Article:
found the "address" of that pixel. What we have found is the location in RAM that
corresponds to that pixel. The address from the Apple II Reference Manual is what
the 6502 should put on the address bus to access that location. NO\\T let's examine
Fig. 5-6 to see what happens in the hardware. The 6502 puts the address on the
address bus, puts the data (on, off, blue, green, etc.: on the data bus, and performs a
RAM write cycle. On such a cycle, the address multiplexer selects the address bus.

Quote:

then you reply:
This is not related to the question I put up about "System Timing"
and interleaving.
Again you need to read and keep up what the
posts are saying.
You then mention a previous post I had put up and books that I need
to read. They do not explain interleaving.???
If you are going to recommend a book, make sure that it answers
the question I have specifically asked instead of just of
it's in that book you need to read it.

Quote:

my reply:
The reply is perfect proof that you neither read the one book nor the other.

Quote:

And now you switch to a complete other TOPIC !:
This theme was looked into at Kansas Fest 2011
in which a video was done.
Here is the video
https://www.youtube.com/watch?v=LP5k15g_0AM
- a video about Apple IIgs System Timing and the FPI ?!

It is not listed in the Apple II Circuit Description
Pages as Speedy G has suggested.
Insert: Of course not ! Thats about the system timimng in the IIGS [b]by use of the FPI !
Its not about the interleave at the Apple II !!![/b]

great - mixing tomatoes and grapes.... but far off attiotude...
fare well...

__________________

In early days I had a lot of money but no time - now I have no money but a lot of time....
the second part includes less friends but a lot more joy on life....

Offline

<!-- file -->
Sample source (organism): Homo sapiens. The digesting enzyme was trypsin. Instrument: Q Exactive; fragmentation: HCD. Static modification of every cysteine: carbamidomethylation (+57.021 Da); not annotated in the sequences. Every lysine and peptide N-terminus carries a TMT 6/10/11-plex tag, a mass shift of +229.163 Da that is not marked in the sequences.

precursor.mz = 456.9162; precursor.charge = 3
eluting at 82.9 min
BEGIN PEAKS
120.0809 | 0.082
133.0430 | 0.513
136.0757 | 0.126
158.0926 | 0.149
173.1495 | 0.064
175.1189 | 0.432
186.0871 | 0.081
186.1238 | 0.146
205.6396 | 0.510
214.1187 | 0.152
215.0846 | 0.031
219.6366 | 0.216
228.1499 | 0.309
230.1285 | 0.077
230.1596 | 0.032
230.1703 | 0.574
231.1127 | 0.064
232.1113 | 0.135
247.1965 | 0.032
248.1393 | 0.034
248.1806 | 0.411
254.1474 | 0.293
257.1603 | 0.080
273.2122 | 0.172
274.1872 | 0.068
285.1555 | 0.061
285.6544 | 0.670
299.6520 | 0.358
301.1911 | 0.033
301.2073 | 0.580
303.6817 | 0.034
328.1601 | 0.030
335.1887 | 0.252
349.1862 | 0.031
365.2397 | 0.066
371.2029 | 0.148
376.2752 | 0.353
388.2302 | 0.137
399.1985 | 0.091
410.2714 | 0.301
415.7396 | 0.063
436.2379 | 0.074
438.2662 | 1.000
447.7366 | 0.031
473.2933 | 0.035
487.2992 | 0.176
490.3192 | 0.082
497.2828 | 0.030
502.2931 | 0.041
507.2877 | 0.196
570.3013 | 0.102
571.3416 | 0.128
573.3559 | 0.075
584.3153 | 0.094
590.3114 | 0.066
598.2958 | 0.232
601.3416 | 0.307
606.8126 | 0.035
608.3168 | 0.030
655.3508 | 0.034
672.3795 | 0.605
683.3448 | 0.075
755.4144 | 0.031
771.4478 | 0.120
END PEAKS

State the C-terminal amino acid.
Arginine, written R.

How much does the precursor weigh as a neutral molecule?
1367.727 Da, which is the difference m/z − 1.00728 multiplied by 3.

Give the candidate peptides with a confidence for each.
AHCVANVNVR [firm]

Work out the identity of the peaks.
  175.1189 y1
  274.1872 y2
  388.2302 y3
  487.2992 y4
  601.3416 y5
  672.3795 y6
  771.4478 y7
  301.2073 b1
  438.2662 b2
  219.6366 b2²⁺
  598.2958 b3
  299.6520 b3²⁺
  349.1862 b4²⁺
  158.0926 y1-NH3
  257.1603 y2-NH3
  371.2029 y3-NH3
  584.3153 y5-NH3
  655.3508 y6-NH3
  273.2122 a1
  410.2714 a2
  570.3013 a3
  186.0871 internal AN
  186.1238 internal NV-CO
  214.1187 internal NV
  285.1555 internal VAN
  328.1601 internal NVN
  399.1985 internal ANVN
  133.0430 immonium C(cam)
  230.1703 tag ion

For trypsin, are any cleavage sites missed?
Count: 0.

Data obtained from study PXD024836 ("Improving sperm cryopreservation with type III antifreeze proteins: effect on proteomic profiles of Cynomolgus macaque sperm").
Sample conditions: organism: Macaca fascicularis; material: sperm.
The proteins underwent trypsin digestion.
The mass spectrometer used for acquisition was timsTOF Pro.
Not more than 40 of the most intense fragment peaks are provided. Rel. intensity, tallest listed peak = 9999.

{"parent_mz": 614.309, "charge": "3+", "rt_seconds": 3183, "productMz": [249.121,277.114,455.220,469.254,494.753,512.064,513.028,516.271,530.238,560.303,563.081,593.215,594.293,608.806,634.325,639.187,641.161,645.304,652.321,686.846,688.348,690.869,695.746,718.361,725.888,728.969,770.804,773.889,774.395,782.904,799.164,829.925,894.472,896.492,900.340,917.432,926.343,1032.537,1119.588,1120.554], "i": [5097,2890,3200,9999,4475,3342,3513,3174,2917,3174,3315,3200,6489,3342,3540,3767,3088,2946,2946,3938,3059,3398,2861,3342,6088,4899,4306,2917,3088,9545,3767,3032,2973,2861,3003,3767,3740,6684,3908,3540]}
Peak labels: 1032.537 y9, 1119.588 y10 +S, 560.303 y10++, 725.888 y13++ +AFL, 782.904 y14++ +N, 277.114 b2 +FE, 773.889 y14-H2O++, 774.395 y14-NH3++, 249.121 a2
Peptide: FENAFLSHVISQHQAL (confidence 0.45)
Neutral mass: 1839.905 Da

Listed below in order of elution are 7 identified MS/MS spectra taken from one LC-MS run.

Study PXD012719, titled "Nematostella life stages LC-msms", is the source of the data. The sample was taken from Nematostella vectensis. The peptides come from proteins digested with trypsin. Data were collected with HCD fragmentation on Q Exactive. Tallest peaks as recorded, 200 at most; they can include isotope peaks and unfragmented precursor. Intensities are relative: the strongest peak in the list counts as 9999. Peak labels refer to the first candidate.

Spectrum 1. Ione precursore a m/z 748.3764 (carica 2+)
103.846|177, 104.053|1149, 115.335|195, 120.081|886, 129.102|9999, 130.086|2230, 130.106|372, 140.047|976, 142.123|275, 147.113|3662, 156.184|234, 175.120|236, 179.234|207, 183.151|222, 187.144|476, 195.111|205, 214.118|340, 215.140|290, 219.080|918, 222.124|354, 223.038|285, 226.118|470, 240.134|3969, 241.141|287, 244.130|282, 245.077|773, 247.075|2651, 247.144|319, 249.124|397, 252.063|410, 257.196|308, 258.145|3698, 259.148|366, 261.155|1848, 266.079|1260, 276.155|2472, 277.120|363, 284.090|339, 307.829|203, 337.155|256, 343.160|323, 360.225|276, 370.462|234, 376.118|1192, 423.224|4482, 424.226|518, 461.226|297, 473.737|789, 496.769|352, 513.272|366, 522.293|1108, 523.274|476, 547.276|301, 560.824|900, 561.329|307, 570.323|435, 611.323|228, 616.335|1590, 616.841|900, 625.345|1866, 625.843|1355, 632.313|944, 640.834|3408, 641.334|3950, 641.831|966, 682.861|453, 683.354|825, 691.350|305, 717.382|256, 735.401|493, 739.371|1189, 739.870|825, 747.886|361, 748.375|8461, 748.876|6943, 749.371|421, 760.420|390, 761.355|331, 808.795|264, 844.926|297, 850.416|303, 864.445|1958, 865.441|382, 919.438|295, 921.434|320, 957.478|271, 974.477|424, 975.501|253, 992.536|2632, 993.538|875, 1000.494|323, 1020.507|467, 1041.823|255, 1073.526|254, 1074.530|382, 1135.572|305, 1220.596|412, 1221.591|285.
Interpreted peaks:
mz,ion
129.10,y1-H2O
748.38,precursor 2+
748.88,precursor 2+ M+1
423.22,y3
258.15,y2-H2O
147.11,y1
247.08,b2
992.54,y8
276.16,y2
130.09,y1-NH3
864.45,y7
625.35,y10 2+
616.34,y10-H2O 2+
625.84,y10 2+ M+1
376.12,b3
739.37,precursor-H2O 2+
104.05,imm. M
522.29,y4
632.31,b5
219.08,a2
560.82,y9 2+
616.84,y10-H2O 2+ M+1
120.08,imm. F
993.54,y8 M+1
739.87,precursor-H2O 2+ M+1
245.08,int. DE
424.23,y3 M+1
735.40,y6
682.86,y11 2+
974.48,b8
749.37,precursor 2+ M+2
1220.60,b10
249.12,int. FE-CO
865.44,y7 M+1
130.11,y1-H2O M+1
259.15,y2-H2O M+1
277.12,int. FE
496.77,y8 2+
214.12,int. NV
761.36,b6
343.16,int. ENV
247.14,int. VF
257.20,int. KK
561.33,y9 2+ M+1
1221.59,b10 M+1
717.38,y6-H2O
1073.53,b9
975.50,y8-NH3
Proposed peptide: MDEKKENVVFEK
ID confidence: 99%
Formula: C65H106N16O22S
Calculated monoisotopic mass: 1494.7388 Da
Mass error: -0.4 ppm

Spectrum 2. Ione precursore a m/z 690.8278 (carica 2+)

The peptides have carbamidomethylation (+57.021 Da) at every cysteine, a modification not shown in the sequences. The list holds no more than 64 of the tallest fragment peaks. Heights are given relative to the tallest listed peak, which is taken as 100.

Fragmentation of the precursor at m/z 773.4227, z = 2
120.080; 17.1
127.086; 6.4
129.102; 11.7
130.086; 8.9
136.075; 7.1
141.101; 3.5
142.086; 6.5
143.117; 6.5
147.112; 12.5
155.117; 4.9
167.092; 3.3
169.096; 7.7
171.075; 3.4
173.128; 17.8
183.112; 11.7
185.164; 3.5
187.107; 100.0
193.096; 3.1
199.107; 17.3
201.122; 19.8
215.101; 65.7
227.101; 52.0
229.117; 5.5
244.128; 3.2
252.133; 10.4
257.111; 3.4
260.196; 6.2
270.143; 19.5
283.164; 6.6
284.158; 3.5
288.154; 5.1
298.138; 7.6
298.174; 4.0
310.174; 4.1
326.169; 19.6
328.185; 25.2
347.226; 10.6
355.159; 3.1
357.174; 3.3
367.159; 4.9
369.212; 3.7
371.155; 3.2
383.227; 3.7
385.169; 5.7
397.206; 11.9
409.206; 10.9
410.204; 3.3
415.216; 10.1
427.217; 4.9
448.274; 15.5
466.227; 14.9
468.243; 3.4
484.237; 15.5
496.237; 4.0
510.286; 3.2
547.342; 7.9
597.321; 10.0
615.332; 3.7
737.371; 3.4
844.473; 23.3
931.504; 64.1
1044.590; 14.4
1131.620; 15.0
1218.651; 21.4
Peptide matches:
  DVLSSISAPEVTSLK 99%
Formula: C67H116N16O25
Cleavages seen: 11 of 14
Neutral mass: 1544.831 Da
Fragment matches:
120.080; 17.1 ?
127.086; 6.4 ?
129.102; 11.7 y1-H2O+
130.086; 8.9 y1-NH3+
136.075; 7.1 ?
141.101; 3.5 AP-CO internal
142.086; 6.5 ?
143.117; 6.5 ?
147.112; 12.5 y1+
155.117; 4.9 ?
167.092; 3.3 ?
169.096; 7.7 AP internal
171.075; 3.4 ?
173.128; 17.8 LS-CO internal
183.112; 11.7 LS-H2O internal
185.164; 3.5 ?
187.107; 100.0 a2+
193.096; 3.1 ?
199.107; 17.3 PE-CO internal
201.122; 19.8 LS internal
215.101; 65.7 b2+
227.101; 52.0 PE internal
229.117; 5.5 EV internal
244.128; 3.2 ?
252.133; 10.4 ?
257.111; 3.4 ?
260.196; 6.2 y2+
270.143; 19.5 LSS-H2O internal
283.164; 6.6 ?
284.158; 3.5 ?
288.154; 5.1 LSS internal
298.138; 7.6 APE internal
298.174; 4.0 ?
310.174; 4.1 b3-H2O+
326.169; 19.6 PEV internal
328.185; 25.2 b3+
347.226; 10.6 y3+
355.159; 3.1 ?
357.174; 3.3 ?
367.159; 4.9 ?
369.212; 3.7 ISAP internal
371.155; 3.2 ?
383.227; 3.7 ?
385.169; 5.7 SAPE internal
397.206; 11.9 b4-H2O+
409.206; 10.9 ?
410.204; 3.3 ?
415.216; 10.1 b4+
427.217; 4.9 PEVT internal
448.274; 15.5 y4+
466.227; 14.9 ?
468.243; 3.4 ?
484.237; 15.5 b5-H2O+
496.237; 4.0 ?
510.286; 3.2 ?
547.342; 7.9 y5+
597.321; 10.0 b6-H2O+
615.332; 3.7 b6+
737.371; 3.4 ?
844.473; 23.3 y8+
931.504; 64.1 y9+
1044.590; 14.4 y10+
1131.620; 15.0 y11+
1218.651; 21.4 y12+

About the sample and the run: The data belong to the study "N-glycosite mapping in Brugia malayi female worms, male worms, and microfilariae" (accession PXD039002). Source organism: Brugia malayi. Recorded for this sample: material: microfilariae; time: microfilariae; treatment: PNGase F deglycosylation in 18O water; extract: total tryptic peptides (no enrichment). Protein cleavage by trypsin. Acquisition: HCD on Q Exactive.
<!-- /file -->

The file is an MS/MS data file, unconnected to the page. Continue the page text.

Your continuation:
Joined: Aug 12 2015
Posts: 171
Re: CPU

My initial post and question was this.

In fact, the Apple II did two memory accesses per cycle, two million per second at 1MHz, with the video accessing the memory during
the first half of Φ2, and the processor during the second half, interleaving, so both could access the same memory at the same time
at full speed, with no conflicts.

Any idea from what Apple II book this is from?

Your answer was

It reaally does seem that previous given advices to read have not been treated seriously....:

This was a new topic and discussion, but you have held over from a previous thread
that I should have read the books as the answer was in there.
You then re-repeated I should I read these books but gave the following pages.

WINSTON GAYLOR - the Apple II circuit description

Chapter 4 + 5 +8
pages 34 ff
+
pages 104 ff
+
pages 185 ff

These pages did not mention what I quoted.It was at that stage that I thought,
I have asked a question and he has advised me to read this book, so I decided
to read the pages he has now suggested and there still is no mention of what I was
talking about.

The memory circuits in the Apple IIe take advantage of the
two phase system clock described in the section "System Timing"
to interleave the microprocessor memory accesses and the display
memory accesses so that they never interfere with each other. The
microprocessor reads or writes to RAM only during phase 0, and
the display circuits read data only during phase 1.

Except I had a look and there is no section "System Timing"